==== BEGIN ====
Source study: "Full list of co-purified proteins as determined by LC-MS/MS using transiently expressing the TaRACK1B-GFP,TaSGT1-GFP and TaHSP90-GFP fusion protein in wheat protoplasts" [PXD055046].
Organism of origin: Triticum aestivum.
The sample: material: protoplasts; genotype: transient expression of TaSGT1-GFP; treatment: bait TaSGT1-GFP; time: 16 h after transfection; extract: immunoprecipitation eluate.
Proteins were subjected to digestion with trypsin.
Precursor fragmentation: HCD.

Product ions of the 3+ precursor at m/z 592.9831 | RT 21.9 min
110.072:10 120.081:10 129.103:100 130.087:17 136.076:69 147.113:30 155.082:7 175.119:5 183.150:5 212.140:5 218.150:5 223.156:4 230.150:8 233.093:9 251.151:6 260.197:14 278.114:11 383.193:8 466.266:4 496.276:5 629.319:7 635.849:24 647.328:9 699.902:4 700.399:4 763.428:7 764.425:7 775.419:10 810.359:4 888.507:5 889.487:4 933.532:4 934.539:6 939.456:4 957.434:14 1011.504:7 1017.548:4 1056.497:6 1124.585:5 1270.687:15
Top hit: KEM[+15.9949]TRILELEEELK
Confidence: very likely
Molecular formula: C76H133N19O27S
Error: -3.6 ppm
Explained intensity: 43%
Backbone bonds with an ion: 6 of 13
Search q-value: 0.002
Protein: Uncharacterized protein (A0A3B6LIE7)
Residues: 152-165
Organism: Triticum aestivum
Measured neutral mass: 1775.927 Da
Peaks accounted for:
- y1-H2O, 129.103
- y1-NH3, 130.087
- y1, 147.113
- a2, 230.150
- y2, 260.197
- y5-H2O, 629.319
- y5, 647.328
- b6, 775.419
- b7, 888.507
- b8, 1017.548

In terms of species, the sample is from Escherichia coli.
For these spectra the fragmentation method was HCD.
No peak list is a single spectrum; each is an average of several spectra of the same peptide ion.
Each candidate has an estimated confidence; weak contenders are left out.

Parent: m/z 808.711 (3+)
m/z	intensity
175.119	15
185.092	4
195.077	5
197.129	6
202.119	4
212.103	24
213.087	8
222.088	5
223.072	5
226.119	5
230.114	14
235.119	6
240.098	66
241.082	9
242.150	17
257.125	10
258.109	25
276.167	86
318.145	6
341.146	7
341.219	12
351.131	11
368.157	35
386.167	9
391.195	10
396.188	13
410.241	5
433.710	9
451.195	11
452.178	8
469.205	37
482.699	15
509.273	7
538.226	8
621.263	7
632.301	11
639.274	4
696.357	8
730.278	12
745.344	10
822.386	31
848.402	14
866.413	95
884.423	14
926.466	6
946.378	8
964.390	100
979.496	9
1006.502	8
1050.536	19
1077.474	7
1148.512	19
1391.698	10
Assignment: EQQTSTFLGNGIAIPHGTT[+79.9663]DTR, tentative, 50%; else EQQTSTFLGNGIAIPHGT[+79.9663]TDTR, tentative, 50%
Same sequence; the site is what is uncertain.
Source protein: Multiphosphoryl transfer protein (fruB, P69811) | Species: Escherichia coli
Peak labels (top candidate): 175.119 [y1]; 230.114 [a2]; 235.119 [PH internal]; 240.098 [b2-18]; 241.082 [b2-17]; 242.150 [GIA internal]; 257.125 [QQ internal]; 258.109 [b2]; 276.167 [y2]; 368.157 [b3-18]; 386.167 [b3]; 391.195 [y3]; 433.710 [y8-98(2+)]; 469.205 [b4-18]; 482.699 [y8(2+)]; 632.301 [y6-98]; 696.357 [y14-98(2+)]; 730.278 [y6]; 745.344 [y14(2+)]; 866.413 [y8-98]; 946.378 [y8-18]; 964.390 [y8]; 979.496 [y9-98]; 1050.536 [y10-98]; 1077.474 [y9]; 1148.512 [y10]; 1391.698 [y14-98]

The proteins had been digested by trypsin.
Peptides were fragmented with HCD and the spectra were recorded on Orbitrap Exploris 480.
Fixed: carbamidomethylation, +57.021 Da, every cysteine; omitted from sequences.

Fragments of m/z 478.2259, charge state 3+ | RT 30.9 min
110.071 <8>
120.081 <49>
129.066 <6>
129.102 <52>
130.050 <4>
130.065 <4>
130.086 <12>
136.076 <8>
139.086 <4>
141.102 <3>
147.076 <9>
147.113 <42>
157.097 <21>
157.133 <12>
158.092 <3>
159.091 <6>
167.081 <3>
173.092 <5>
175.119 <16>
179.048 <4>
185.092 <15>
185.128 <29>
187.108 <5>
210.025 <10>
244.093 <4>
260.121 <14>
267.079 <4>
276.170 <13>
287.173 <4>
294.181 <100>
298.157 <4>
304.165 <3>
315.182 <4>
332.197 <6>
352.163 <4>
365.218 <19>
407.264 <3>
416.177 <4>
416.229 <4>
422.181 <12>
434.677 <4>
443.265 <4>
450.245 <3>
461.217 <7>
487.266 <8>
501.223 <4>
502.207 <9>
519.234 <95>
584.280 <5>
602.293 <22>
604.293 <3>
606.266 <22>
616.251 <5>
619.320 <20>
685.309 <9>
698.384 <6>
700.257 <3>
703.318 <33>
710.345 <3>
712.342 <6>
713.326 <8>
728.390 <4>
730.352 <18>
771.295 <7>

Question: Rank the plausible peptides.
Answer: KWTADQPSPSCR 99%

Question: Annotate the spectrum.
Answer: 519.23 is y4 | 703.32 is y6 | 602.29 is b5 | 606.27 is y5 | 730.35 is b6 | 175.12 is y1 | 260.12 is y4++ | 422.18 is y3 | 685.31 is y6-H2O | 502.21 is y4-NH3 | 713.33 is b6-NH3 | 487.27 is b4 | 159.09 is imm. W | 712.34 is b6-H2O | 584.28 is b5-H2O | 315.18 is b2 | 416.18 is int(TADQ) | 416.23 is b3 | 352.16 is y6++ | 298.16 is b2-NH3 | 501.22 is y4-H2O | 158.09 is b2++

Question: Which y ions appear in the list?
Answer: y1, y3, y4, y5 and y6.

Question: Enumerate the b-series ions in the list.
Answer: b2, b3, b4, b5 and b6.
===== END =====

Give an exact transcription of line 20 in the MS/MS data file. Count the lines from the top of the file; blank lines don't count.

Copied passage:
- y1-H2O, 129.103